“It’s more under control,” said 18-year-old Jeannie Barnett of Canoga Park, who attended the party a year ago. “Last year it was out of control.”
The Untouchables Help Enliven Event
The party was far from sedate, however.
About 6,400 visitors screamed, clapped and danced to rock, reggae and rap music during two concerts by the Los Angeles band The Untouchables. Some visitors, such as 14-year-old Carmelo Gaeta, said the band was the main reason they went.
“Going on the rides is no big deal,” said Carmelo, who stayed around for both shows. “But you don’t know when you’re going to be able to hear this band again.”
Others said they went to see and be seen, and they wore outfits accordingly.
Teen chic at the party ranged from black leather jackets with studs to fluorescent-colored shorts and T-shirts to fancy white cotton dresses. One long-haired male visitor wore a tie-dyed denim jacket with the words “Septic Death” and “Tormentor” stenciled on it.
Park officials also were concerned with appearances.
On Thursday night, Magic Mountain enforced its usual rules barring entry to anyone without a shirt or wearing excessively torn or ripped clothing, studded and spiked jewelry such as that worn by some punkers or clothes with printed obscenities, Bang said.
But mostly the teens were intent on looking their best.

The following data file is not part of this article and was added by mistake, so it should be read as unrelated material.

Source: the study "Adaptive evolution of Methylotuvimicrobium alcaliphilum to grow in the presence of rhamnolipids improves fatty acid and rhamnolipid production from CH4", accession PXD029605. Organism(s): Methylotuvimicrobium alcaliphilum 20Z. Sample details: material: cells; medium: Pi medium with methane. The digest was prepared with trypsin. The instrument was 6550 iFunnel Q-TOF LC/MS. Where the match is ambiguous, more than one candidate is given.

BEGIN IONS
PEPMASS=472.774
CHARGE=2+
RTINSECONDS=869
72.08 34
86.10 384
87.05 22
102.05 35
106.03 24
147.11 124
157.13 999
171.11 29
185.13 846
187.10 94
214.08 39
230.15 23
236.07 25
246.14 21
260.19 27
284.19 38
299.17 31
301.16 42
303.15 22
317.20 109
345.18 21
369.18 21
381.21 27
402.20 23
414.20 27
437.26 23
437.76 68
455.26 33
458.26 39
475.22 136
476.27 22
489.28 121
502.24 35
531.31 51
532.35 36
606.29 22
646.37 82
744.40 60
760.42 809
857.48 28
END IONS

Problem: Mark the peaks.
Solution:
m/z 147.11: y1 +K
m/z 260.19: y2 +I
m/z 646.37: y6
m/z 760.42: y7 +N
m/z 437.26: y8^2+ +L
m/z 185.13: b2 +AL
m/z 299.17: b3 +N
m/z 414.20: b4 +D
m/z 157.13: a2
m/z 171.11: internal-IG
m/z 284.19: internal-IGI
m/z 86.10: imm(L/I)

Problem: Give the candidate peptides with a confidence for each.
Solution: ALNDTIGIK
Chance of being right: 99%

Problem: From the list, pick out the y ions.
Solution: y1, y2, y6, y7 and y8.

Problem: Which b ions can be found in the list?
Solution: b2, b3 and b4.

Boys combed their hair in men’s rooms. Girls painted on lipstick or mascara as they sat on benches. Bang said the weapons searches revealed mostly cans of hair spray in women’s purses.
The primping seemed aimed at members of the opposite sex. As they passed each other while walking around the park, many youths pursed their lips, winked or smiled.
“To meet guys,” was the reason 18-year-old Noel Williams of North Hollywood made the trip, she said.
Reza Bayat, 18, of Santa Monica, observing that “there are a lot of nice-looking girls here,” said he was hoping to take home some phone numbers.
Standing in line for ShockWave, the park’s new roller coaster, 18-year-old Cindy McIntosh of San Pedro met Saro Canik, 18, of Sherman Oaks. By dawn, the two were cuddling on a park bench and had exchanged numbers and promised to meet again.
Although many of the teens traveled in single-sex groups, there were some couples among the crowd. Some of the couples said there were attractions beyond wooing.
The rides were a big draw, though the lines were long. The wait for ShockWave was two hours for much of the night, park officials said.
Food offered another diversion. Food, Etc., a trendy-looking restaurant decorated with multicolored neon lights, was particularly popular. Even at dawn, visitors were still munching popcorn, pretzels, candied apples and other sweets. After the party, some teens went to a nearby fast-food restaurant for breakfast.
Not everyone had a great time, however.
“It’s not as fun as two years ago,” said Rachal Moreno, 18, of Sun Valley, as she waited on a park bench for friends. “I’m tired and my feet hurt.”
By 2 a.m., the teens were walking more slowly and had quieted down. Some began to nod off.
At 5 a.m., there were still about 6,000 people in the park, Bang said. They dispersed slowly in the gathering light, some lingering in the parking lot before finally heading home.